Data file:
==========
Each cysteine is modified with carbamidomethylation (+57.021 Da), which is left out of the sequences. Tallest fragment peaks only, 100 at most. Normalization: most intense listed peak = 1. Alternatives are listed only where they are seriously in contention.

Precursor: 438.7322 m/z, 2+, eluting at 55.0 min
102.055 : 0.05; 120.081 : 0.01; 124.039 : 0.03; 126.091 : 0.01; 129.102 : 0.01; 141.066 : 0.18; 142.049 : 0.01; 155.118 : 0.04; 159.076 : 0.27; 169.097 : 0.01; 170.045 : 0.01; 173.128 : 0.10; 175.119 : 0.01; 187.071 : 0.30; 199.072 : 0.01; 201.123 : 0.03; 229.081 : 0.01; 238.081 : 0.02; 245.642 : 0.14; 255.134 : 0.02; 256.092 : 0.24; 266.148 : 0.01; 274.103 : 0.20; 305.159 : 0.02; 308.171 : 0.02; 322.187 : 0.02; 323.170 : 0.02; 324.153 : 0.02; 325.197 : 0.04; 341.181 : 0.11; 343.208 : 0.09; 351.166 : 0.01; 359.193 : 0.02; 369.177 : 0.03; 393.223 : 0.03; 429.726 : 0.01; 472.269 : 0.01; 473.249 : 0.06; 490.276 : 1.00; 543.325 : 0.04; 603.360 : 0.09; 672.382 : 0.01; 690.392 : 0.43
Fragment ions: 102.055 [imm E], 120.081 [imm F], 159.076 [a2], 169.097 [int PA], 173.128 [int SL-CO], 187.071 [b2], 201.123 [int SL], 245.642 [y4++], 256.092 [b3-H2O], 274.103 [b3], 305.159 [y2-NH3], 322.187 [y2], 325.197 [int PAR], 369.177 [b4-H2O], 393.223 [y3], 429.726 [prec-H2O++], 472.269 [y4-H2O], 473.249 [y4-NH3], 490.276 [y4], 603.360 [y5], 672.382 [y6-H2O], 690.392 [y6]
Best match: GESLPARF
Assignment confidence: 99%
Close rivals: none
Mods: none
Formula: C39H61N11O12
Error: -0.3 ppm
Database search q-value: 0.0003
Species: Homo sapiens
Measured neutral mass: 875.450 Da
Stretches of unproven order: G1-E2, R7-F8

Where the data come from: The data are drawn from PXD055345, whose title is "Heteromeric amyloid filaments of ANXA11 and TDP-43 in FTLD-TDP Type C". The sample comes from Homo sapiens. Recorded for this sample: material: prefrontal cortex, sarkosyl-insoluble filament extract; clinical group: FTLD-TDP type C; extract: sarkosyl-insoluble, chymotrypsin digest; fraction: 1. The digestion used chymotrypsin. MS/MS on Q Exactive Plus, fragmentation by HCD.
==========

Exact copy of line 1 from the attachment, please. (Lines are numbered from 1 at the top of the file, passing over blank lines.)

Each cysteine is modified with carbamidomethylation (+57.021 Da), which is left out of the sequences. Tallest fragment peaks only, 100 at most. Normalization: most intense listed peak = 1. Alternatives are listed only where they are seriously in contention.